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A look back at historical alumnae

Photo from Pogue Library archives
Ruth E. Cole in Navy Nurse Corps uniform

Dr. Kala Stroup (1937- present)

In 1983, Kala Stroup was elected the 7th President of Murray State, marking her as the first woman to hold the presidency at the University and within Kentucky’s higher education system.

Throughout her career, Stroup was at the forefront of representing women in higher education. In addition to her time at Murray State, she served as the first female vice president of academic affairs in the Kansas Board of Regents system and later became the first female president of Southeast Missouri State University and the first female president of the Ohio Valley Athletic Conference.

Stroup’s time as president was dedicated to ensuring that the University provided a high-quality education for everyone. 

In an interview with a student reporter in 1983, Stroup said, “We must understand that if we do not enter into controversy and dialogue about what we are doing, if we don’t evaluate what we are doing as educators, then we have lost the importance of what we are all about.”

Throughout her presidency, she implemented a strategic plan to raise education standards, initiated an Honors program, established the on-campus National Museum of the Boy Scouts of America, and increased endowments and private funds by over 250%.

Ruth E. Cole (1920-2014)

Ruth E. Cole, a pivotal figure in the Murray State Nursing Department, left a legacy of dedication through her commitment to education and service to our country.

After graduating high school in 1939 and experiencing financial struggles from the Great Depression, Cole was presented with the opportunity through the National Youth Administration (NYA) to enroll in a 3-year nursing program at Murray College.

Following the attack on Pearl Harbor in December 1941, Congress prioritized military employment over NYA funding, altering Cole’s journey. She joined the Junior Red Cross, then transitioned to the War Commission Nursing Procurement and Assignment. After graduating, she returned to Murray as a 4A classified nurse. By 1945, she attained a 1A classification and joined the Navy Nurse Corps.

Cole and 34 other nurses reported to the Great Lakes Naval Hospital expecting to undergo a 6-week orientation and then be relocated. However, after one week, the need was too substantial and they were given uniforms and permanent staff positions in the overrun clinical wards. Additionally, they worked with a Marine Sergeant to learn the military protocol. 

In Cole’s book ‘Memories, Stories, and Place’, she recounts her first days on the base. “My greatest shock was walking on the barracks-type ward and seeing seventy beds… I had worked on ten-bed wards but never seen this many in the same room,” Cole said.

Throughout her time at Great Lakes, she worked in orthopedics, infectious diseases,  neurosurgery and plastic surgery. “Duties of a nurse in my World War II experience were just commonplace nursing tasks that needed to be done in an uncommon time,” Cole said.

Cole remained on Ready Reserve for 35 years. In 1946, Cole returned to Murray where she worked with Dr. A.D. Butterworth and attended classes at Murray State. At the time, Murray State lacked a bachelor’s program in nursing, she continued her education at the University of Texas. In the fall, she again returned to Muray State and was named the Director of Nursing Education.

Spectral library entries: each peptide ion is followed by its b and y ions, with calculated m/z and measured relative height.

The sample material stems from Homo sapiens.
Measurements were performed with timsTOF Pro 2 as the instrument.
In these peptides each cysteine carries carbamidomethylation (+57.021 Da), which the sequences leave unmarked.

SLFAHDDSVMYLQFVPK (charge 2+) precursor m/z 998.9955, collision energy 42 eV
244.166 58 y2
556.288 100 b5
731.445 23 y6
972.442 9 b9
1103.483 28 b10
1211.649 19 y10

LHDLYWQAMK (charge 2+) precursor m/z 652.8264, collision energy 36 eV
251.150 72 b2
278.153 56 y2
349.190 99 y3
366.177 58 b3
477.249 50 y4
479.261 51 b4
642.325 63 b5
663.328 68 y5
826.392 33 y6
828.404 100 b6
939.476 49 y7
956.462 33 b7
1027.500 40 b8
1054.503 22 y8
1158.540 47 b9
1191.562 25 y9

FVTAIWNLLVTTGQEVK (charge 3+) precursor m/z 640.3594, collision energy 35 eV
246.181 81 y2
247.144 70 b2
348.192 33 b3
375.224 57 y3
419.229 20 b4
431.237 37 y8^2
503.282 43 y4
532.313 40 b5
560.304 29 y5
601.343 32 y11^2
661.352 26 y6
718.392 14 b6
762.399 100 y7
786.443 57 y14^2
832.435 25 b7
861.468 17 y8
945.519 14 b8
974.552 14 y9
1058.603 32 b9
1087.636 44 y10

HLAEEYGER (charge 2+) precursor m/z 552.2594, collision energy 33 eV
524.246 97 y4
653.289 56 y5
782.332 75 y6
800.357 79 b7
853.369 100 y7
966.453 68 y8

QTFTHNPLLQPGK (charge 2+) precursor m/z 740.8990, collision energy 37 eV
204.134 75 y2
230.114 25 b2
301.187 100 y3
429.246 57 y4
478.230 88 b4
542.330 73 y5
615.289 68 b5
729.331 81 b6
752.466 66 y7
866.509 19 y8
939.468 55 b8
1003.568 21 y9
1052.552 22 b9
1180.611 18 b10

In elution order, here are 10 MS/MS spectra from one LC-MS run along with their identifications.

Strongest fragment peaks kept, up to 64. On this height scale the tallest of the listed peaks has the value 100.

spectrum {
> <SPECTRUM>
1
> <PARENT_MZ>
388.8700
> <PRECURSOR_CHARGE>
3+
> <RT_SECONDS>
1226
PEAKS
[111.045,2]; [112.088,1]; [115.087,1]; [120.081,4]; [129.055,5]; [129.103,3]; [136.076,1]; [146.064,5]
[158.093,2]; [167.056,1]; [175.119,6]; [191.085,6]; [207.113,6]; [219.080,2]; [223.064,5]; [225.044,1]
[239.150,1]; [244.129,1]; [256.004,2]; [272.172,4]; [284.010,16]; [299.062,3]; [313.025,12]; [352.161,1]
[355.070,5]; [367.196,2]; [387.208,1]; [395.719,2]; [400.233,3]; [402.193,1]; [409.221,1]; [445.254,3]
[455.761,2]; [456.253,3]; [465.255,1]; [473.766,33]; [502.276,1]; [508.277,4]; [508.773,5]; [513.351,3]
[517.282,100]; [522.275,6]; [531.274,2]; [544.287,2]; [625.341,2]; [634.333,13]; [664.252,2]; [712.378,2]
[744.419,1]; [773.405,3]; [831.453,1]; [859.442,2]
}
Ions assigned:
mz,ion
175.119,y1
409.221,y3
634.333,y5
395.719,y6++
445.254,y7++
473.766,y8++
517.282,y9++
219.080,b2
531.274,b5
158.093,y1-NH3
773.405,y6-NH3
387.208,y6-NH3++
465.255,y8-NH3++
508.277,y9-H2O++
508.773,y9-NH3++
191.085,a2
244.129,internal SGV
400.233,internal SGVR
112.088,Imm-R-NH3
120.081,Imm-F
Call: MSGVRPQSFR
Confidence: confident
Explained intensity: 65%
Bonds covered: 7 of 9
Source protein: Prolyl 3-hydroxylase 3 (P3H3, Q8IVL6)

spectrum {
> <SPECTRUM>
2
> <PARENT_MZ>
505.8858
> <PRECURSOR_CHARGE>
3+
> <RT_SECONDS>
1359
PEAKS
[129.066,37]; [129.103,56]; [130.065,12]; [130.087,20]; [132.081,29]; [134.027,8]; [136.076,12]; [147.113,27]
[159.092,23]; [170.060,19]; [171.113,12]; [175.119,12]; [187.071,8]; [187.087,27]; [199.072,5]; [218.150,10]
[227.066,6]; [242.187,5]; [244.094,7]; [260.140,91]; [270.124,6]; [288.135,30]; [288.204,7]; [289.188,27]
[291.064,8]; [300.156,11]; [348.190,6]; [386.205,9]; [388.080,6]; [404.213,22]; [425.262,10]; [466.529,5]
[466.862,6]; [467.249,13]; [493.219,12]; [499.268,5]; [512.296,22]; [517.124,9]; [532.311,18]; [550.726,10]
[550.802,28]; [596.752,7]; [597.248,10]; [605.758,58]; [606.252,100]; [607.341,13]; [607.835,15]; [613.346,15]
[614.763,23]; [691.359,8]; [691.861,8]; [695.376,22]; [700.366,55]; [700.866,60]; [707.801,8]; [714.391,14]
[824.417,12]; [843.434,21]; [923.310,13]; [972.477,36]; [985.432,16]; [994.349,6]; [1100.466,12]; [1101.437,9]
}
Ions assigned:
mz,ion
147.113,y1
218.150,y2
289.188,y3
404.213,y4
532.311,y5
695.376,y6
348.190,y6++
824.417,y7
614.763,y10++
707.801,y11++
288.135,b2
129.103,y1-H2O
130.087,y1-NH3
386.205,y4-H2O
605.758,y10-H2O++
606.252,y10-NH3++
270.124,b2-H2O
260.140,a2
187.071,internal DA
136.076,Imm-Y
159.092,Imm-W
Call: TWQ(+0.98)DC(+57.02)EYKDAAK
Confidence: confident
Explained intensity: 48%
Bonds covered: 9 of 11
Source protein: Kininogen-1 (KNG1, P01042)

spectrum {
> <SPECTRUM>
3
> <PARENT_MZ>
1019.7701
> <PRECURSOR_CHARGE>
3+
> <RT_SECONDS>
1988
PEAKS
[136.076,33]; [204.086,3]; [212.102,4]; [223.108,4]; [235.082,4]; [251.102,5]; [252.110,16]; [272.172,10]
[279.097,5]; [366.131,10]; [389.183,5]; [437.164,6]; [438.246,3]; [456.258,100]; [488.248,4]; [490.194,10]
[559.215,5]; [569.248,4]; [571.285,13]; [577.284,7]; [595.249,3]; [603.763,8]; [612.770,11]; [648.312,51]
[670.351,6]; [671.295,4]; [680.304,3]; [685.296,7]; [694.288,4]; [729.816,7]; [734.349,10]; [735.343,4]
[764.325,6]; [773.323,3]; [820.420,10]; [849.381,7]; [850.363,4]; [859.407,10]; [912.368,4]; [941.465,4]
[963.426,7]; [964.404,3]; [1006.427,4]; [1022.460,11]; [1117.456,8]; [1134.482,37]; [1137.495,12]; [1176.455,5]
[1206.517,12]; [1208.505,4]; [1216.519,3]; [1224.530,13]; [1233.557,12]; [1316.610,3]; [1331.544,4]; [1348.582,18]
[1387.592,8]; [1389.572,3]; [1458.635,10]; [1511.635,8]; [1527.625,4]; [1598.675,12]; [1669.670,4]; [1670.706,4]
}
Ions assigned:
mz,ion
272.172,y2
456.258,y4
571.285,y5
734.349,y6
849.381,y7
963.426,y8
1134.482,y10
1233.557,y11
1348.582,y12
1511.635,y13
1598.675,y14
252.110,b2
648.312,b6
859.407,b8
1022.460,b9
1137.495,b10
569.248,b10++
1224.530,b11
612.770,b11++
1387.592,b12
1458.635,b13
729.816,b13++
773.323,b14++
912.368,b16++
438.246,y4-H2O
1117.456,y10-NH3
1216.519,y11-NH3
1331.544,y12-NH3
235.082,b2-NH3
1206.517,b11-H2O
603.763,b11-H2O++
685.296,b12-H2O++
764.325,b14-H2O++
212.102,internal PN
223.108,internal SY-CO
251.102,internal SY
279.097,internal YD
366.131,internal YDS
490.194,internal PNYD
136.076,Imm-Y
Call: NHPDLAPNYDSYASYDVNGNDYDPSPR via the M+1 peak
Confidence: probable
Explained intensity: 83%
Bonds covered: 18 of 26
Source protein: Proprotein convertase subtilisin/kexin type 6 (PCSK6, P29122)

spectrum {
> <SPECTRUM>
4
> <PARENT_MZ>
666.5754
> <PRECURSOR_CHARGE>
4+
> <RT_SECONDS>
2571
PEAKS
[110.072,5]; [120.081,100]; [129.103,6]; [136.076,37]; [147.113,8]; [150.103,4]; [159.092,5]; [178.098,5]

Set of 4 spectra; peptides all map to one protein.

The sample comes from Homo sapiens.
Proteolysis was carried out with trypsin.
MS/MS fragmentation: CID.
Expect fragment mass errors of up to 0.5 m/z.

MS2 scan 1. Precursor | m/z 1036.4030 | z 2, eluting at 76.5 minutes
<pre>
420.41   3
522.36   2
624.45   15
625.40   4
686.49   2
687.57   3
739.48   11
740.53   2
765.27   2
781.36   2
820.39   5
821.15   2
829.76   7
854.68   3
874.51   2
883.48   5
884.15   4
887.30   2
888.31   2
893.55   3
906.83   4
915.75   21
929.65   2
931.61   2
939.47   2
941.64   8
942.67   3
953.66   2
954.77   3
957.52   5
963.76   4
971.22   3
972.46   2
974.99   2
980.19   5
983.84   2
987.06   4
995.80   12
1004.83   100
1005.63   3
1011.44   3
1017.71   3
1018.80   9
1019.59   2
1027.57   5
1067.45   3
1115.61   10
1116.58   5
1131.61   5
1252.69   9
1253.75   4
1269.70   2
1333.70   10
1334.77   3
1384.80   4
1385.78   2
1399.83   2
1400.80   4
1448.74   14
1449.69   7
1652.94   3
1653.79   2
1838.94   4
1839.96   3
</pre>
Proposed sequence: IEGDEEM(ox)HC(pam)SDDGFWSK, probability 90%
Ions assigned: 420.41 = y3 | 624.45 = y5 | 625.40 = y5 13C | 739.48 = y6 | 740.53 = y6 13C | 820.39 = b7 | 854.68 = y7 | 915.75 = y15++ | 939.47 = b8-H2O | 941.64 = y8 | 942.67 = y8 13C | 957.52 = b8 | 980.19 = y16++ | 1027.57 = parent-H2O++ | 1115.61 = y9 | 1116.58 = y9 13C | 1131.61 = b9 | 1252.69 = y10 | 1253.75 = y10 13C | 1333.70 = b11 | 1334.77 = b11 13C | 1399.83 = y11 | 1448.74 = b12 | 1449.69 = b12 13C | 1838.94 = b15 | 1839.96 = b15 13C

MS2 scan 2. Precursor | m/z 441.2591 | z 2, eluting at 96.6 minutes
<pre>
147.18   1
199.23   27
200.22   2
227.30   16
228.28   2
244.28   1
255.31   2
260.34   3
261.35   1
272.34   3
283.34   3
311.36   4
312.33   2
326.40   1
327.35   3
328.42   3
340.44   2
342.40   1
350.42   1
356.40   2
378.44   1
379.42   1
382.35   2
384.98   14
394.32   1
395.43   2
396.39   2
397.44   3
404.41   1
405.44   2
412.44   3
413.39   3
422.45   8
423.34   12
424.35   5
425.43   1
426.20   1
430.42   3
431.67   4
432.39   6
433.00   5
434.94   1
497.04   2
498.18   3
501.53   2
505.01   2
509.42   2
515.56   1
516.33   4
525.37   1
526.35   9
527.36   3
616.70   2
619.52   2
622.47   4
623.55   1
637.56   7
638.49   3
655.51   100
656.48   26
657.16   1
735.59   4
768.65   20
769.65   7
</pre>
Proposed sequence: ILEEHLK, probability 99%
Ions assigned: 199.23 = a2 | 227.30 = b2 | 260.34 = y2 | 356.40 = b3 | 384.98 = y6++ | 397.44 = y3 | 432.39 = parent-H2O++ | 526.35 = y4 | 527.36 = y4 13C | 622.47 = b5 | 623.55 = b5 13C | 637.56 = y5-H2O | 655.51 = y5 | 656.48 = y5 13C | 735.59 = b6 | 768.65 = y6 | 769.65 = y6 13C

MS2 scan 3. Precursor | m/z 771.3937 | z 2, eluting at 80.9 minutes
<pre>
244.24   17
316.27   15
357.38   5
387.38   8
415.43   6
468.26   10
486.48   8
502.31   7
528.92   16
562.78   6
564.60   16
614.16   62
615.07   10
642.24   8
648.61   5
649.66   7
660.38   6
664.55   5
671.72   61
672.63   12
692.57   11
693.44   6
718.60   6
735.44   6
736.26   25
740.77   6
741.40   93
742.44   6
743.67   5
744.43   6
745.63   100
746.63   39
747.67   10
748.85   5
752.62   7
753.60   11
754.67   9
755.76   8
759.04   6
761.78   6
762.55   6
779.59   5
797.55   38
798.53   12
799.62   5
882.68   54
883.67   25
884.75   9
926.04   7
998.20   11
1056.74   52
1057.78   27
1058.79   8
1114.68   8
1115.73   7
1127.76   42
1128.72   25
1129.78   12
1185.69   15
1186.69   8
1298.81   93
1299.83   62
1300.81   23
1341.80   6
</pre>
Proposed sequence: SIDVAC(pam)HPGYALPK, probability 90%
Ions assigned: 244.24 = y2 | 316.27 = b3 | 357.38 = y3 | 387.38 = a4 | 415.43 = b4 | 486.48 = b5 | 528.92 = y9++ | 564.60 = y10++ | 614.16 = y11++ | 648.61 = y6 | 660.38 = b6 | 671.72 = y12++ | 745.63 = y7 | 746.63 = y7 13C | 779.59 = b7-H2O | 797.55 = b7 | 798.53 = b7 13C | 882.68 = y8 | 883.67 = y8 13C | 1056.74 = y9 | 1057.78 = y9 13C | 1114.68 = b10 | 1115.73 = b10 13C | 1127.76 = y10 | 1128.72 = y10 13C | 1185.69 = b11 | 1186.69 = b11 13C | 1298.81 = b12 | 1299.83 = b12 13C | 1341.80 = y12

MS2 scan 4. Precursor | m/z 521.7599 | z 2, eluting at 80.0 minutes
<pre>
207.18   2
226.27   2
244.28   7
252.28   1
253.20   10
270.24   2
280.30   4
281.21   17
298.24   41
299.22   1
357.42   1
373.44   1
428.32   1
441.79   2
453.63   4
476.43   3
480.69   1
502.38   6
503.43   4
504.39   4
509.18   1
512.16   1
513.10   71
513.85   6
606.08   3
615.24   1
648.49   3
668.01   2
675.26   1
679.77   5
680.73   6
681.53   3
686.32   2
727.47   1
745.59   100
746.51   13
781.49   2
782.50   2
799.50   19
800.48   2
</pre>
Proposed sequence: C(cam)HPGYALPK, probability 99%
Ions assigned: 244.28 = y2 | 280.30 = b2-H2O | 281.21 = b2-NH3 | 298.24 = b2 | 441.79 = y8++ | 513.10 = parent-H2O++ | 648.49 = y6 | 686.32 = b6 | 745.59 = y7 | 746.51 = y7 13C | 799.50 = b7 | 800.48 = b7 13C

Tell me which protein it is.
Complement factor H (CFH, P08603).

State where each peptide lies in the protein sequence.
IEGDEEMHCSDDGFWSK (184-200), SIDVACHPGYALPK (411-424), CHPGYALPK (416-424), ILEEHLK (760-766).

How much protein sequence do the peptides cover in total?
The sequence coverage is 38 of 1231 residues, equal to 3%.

Cole returned to active duty in 1951 due to the Korean conflict. During this time, Cole received the rank of Lieutenant and supervisor of 10 surgical wards. “The greatest difference was the patience… as soon as they were stable for travel they were flown to the hospital closest to their home.. One flight nurse reported that she flew with patients that had surgery and had not fully recovered from anesthesia…” Cole said.

After two years of active duty, she went on to complete a Master’s Degree at Teacher College, Columbia University. She returned to Murray, as the director, in June of 1954. In 1964, she secured a grant to fund the construction of the nursing building and directed the development of the Bachelor of Science in Nursing. 

To earn credit for retirement, she continued to do two weeks of active duty a year in addition to earning a certain number of points. 


June Laffoon Taylor (1921- 2004)

June Laffoon Taylor was born in 1921, a time when women did not have the same rights, access and accreditation as men. Despite this, she went on to become a Democratic leader in the Kentucky government.

After graduating from Murray State in 1941 after successfully passing her merit exam, Taylor embarked on her distinguished governmental career. She served under 10 democratic governors and went on to make history as the first female chief of staff in the commonwealth.

In addition to her governmental achievements, Taylor was a passionate advocate for women’s rights and actively contributed to various Democratic women’s organizations. In the late 1960s, she spoke at the nation’s capital regarding the struggles with sexism in the workplace throughout career. 

Reflecting on the gender disparity she had experienced, Taylor said, “Men assume positions with a presumption of competence, while women assume positions with a burden of proof.”

Despite facing adversity, Taylor remained resilient. She utilized her influence and proximity to the governors to play an extensive role in advancing civil rights, ultimately contributing to the passing of the Civil Rights Act and securing voting rights for all. 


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Madison Miller, Contributing writer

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